CPW wildlife officers in partnership with Aspen Police Department and Pitkin County Sheriff’s Office resumed the search for the bear just after 10 p.m. Tuesday night. Wildlife officers spotted the bear near Conner Park, off E. Hopkins Ave. Wildlife officers watched the bear, looking for identifiable markings, and eventually hazed the bear into a tree at the park around 2 a.m. Using a tranquilizer gun, wildlife officers were able to chemically immobilize the bear.  

Using information gathered during the investigation and security footage provided by the hotel, wildlife officers were able to positively identify the bear once it was safely removed from the tree using an Aspen Fire ladder truck. 

“During our initial investigation we gathered witness statements along with photos and videos from hotel security cameras,” said Matt Yamashita, Area Wildlife Manager. “All played an important part in our investigation. Using the footage provided by the hotel, we were able to confirm the aggressive behavior of the bear and identify unique physical characteristics of the bear that assisted in the proper identification of the offending bear.”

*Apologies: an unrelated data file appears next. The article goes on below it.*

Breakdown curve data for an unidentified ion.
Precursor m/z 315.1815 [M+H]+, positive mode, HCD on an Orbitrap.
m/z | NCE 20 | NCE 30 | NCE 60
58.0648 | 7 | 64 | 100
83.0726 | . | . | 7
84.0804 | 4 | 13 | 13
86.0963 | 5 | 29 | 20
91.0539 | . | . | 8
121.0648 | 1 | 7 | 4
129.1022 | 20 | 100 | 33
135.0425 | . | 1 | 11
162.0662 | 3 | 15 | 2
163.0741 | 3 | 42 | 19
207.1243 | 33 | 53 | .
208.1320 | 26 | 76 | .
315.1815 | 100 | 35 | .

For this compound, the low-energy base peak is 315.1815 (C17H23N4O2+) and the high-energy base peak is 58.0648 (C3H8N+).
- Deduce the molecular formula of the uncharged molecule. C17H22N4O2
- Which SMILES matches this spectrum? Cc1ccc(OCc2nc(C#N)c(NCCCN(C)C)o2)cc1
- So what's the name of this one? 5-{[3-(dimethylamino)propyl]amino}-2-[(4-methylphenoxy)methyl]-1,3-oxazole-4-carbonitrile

In the video, wildlife officers were able to see a distinctive white patch located on the bear’s chest. While it is common to see bears in Aspen, this spot on the bear’s chest helped wildlife officers distinguish it from other bears in the area and confirm it was the bear responsible for the attack. Officers did note, while searching for this bear, eight other bears were seen moving around downtown Aspen.